Connecticut Office of Family Relations
If you are arrested for a domestic violence crime in Connecticut, then you will be required to appear in criminal court on the next business day morning. Your first court date for your Connecticut domestic violence arrest requires you to defend yourself at a very brief but critical protective order hearing, where the judge decides whether the court should issue a criminal protective order against you.
In fact, what you may not realize is that this protective order may be so severe that you will be prohibited from having any contact with your accuser, spouse or children for a period of weeks, or even months. What happens before that brief protective order hearing is even more important. Prior to your domestic violence court restraining order hearing, you will be asked to meet with a Family Relations Officer (FRO) for a risk assessment interview.
Meeting with Family Relations is completely optional, but usually a good idea in most Connecticut domestic violence cases, so long as you are sufficiently prepared for the interview by your lawyer. While Connecticut Family Relations Officers are generally available to help you get through the domestic violence court process, they work for the judge, not for you. Anything you say to them is not privileged, and can and will be used against you by the prosecutor and judge.
Preparing for a Meeting
As soon as someone gets to court for their first court date for their Connecticut domestic violence arrest, they will be instructed by the judge to meet with a Family Relations Officer. The purpose of the family relations interview is to assess the risk that the court believes they pose to the accuser of their domestic violence arrest.
These family relations officers are trained in conducting this risk assessment by asking pointed questions about their educational background, professional history, mental health history, prior domestic violence incidents, and other personal questions. While someone’s initial inclination is to be as forthcoming as possible, being too open with these family relations officers can backfire, leading to a restraining order being issued against them.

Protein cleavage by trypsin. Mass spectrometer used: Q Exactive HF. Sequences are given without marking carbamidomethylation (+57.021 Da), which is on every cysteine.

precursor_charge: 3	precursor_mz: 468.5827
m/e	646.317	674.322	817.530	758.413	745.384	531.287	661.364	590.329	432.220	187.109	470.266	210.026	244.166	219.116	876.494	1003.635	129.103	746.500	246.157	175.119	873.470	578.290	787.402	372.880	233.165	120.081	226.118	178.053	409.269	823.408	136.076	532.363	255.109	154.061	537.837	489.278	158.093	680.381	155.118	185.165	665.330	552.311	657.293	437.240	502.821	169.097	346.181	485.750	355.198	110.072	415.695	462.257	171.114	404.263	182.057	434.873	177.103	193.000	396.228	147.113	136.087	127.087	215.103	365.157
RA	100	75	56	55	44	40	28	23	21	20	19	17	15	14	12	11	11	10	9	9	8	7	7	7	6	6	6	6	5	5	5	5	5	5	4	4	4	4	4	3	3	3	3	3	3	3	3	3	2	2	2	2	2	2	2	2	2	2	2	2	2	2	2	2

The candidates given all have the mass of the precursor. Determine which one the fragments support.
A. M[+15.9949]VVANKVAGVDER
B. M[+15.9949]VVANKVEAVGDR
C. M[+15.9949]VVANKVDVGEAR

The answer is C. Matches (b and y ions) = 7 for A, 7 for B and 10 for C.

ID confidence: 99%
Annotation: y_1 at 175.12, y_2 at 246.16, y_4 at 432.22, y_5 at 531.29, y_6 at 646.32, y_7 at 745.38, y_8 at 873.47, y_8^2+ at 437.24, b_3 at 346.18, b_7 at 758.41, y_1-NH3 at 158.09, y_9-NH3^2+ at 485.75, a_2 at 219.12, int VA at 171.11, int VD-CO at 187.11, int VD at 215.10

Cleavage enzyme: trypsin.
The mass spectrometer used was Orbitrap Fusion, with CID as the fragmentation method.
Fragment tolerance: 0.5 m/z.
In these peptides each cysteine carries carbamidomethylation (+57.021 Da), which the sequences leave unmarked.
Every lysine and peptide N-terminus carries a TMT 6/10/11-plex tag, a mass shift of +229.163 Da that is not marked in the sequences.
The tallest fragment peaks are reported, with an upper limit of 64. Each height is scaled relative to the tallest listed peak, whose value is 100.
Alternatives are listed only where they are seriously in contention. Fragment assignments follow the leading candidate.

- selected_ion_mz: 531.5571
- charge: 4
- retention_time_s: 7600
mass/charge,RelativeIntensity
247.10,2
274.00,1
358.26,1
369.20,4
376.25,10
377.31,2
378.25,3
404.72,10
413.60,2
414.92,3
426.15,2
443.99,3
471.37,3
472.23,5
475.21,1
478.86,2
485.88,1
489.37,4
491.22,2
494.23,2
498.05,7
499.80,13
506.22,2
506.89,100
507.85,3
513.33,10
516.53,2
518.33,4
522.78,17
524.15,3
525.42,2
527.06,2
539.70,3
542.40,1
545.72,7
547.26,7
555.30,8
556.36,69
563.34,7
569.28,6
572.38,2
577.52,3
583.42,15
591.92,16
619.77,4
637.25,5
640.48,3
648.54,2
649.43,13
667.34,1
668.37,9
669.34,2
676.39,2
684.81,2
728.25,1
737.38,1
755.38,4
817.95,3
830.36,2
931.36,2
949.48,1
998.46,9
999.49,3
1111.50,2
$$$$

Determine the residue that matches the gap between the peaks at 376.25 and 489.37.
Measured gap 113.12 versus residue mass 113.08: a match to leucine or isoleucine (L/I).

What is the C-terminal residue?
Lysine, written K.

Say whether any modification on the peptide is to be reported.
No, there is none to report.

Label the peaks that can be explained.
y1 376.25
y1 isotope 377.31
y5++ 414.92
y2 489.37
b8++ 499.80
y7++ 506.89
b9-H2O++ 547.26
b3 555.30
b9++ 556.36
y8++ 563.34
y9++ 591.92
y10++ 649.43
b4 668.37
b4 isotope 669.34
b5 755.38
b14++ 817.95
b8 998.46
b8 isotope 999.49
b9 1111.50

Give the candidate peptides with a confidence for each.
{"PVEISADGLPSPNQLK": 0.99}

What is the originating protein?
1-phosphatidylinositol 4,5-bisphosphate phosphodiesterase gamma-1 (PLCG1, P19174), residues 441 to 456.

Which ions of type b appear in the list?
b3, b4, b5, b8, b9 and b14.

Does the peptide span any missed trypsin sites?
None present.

While it is always important to tell the truth to any officer of the court, someone accused must wisely and carefully know when to exercise their right to remain silent, especially on the morning after their arrest when emotions are still running high and they may be overwhelmed by being arrested and appearing in criminal court. That is why Connecticut domestic violence criminal lawyers and attorneys strongly advise someone to consult with a Connecticut criminal lawyer attorney prior to sitting for an interview with a Family Relations Officer. The stakes are just too high to make a mistake during the first court date.
Refusing an Interview
Attorneys generally make their clients available for interviews with family relations officers in Connecticut, and only decline interviews in complicated or extremely serious cases. A criminal lawyer can make this decision for their client. But in cases where they do not agree to be interviewed, the Connecticut Family Relations Officer does not hear their side of the arrest story.
As a result, the Family Relations Office only gets their information from the following sources:
- Police reports
- Input from the accuser
- Input from the accuser’s advocate or a lawyer hired by the accuser
- A review of the accused’s criminal background
In cases where the accuser is aggressively objecting to the accused returning home, and without any input from them or hearing their side of the story, then it is likely a much more severe criminal protective order will be issued against them, possibly banning them from returning home, or having any kind of contact with their spouse or children.
That is why it is important to carefully consider the benefits and detriments of participating in a family relations interview with their lawyer.
Contacting An Attorney
Connecticut attorneys do not allow clients to walk into a Family Relations interview unprepared, as there is a lot riding on this interview. One equivocal answer can result in long-lasting and unfair protective orders being issued against you, or even worse, a lengthy domestic violence case. Contact an experienced attorney as soon as possible who can try to get your Connecticut domestic violence arrest dismissed as quickly as possible.